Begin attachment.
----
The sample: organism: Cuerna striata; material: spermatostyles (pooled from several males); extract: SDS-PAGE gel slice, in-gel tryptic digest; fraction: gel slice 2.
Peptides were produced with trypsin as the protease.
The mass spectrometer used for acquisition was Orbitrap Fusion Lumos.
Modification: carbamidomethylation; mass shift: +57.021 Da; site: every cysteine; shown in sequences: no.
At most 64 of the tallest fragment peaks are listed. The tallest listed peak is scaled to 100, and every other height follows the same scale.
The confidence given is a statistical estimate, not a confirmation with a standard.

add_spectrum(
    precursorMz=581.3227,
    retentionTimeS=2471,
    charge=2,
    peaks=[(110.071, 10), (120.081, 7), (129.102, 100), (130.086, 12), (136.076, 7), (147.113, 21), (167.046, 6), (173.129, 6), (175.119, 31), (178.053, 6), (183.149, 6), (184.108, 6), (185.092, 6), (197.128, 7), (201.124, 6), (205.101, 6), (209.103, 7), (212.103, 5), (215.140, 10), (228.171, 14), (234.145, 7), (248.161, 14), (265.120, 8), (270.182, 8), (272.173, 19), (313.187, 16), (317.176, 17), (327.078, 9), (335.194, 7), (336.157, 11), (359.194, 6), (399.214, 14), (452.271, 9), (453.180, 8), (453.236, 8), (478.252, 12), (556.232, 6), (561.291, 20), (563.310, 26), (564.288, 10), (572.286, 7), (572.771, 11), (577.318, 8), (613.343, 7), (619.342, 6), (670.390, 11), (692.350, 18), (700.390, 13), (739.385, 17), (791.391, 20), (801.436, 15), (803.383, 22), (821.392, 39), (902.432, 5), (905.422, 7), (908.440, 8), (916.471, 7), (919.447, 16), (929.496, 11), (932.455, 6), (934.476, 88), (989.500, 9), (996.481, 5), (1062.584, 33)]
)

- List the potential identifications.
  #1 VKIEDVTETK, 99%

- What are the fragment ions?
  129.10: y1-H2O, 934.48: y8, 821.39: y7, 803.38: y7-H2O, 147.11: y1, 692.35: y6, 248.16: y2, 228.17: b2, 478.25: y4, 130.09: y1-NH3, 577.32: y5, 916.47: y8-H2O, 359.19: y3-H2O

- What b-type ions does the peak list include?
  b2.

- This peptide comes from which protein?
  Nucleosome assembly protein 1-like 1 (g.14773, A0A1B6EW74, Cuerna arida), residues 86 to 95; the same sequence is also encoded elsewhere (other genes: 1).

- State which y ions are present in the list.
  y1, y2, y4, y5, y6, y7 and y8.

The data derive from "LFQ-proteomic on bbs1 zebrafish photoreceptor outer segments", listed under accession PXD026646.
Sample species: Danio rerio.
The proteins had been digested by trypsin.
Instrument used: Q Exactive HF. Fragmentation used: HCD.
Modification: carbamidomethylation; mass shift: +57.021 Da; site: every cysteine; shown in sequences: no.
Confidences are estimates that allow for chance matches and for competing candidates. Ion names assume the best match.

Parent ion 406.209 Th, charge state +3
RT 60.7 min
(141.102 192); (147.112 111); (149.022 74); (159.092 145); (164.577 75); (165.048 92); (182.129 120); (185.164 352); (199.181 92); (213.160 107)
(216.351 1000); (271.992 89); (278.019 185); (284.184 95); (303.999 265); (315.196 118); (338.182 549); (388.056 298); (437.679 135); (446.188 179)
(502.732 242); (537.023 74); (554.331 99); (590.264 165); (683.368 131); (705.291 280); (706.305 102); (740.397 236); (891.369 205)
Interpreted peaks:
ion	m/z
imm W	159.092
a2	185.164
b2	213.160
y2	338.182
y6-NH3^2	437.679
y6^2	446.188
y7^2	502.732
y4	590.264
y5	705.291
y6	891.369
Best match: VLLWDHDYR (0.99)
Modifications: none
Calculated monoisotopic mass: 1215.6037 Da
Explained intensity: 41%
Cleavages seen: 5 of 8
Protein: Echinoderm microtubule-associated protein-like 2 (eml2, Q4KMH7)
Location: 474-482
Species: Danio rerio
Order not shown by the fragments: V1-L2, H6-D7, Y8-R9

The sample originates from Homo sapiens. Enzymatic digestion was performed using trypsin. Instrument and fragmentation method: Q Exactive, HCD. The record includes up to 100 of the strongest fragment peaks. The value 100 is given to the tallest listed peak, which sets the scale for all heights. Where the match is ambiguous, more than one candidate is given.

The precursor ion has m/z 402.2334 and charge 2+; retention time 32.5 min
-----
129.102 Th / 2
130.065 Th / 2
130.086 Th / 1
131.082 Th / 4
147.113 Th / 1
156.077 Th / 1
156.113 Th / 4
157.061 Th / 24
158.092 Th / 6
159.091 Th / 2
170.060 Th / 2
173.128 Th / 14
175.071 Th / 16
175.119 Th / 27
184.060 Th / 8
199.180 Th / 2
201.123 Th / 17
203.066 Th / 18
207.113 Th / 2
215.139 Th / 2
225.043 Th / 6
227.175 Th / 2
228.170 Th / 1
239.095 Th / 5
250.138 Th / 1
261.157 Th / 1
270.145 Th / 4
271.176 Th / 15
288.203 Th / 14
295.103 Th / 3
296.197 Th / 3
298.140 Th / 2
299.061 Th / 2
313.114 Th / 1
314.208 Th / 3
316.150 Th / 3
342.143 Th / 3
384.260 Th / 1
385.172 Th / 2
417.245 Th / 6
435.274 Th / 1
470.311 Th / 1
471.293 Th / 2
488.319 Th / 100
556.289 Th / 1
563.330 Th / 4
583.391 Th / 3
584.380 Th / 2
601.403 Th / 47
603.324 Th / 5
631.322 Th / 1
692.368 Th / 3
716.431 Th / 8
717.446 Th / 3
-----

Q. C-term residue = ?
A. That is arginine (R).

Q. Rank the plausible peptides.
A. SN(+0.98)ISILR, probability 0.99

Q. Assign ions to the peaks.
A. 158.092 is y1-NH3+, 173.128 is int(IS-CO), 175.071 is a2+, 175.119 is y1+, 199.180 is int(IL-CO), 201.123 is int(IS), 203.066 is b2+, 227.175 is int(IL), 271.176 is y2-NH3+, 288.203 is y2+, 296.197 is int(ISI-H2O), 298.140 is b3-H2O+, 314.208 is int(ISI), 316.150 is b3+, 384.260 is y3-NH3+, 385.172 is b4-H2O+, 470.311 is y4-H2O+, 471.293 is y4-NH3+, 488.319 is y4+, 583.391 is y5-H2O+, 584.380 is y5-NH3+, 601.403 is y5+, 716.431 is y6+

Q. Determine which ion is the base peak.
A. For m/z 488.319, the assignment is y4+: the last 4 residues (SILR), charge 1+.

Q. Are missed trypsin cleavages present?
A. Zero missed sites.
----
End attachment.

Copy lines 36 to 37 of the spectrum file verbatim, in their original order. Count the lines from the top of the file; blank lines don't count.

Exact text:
imm W	159.092
a2	185.164